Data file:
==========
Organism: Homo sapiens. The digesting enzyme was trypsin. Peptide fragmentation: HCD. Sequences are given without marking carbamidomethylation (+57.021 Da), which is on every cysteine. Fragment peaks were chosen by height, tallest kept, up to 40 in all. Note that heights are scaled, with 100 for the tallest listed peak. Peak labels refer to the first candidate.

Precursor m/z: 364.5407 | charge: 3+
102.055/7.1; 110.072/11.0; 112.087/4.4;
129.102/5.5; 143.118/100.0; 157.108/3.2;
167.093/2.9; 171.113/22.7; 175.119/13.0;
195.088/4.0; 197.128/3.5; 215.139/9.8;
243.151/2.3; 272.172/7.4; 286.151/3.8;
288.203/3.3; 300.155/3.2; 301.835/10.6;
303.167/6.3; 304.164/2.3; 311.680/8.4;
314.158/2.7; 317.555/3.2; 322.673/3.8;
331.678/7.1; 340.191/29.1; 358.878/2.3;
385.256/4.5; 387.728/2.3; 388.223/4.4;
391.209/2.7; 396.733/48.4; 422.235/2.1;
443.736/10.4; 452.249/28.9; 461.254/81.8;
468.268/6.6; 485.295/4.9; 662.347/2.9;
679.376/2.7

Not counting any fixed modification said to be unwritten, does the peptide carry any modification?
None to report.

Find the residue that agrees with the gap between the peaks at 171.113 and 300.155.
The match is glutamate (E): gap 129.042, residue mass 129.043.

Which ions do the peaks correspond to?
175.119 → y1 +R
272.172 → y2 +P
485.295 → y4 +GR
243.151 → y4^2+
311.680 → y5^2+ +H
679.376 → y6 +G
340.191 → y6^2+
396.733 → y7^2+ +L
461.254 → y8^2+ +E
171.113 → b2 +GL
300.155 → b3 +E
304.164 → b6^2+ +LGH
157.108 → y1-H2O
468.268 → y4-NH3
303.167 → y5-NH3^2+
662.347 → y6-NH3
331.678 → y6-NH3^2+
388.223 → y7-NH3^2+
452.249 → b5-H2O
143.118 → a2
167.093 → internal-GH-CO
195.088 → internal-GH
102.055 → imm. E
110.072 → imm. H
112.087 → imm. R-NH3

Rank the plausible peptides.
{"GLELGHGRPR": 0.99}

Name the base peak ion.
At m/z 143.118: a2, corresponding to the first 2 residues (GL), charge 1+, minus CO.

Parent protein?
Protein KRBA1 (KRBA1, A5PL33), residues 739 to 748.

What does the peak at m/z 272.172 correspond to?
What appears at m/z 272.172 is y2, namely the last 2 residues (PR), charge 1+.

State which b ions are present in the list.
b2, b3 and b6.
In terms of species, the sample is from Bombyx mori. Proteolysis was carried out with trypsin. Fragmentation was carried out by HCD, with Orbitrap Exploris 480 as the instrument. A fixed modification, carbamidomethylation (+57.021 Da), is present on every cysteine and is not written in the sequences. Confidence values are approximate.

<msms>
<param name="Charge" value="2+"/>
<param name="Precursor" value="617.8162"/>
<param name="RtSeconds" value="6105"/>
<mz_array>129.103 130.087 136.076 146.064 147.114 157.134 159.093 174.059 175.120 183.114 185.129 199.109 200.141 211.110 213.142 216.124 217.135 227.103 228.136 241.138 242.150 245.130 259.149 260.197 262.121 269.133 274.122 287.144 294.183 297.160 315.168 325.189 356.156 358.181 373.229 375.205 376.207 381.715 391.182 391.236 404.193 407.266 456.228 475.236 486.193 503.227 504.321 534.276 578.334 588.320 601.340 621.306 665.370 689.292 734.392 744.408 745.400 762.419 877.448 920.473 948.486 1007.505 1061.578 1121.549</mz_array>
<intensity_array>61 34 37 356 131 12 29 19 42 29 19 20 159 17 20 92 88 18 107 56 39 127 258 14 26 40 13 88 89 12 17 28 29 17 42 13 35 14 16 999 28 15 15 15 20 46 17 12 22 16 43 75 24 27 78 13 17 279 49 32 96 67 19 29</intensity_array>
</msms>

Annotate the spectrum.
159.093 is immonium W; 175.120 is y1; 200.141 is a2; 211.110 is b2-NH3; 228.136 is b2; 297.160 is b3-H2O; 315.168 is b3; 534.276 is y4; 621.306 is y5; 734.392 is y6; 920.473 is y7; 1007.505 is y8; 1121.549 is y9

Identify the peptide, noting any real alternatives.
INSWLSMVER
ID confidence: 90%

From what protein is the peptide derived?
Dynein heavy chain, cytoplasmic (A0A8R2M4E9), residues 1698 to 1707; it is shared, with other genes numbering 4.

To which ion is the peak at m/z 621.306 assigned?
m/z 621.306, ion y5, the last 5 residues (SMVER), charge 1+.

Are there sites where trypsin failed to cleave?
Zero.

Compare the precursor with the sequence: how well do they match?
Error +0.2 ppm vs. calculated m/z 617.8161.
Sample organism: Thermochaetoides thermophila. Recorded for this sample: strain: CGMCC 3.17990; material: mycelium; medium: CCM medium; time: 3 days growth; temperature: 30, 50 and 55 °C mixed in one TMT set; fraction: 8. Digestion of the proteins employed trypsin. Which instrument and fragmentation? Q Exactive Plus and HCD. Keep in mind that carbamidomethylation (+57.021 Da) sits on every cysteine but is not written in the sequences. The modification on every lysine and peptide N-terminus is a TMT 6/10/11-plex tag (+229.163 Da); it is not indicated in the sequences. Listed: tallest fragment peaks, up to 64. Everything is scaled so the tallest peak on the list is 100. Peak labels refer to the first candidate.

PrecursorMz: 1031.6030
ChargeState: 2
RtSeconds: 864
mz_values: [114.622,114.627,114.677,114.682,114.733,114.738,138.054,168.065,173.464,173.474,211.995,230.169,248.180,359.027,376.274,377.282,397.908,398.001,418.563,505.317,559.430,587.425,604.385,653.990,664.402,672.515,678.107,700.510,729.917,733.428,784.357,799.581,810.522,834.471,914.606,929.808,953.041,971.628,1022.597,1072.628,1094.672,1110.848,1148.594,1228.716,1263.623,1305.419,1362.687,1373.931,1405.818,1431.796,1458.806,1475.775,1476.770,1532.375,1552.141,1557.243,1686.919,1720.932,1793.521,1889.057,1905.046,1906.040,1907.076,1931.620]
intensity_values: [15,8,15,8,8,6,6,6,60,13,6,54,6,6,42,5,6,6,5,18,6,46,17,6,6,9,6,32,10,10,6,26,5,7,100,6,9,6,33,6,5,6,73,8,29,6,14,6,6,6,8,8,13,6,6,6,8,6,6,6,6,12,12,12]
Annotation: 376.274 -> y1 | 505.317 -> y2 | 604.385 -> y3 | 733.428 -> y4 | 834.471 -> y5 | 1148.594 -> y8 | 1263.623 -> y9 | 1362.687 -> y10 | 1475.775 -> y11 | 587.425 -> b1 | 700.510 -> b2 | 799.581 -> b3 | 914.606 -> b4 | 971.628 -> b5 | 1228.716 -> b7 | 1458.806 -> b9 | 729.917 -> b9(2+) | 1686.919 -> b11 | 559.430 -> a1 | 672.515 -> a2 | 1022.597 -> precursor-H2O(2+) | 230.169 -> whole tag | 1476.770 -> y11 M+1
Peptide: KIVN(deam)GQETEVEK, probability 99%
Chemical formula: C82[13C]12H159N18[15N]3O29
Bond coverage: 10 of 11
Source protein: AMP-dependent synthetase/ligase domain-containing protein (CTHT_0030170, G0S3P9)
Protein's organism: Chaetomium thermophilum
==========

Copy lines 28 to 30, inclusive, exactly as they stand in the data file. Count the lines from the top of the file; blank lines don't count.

340.191 → y6^2+
396.733 → y7^2+ +L
461.254 → y8^2+ +E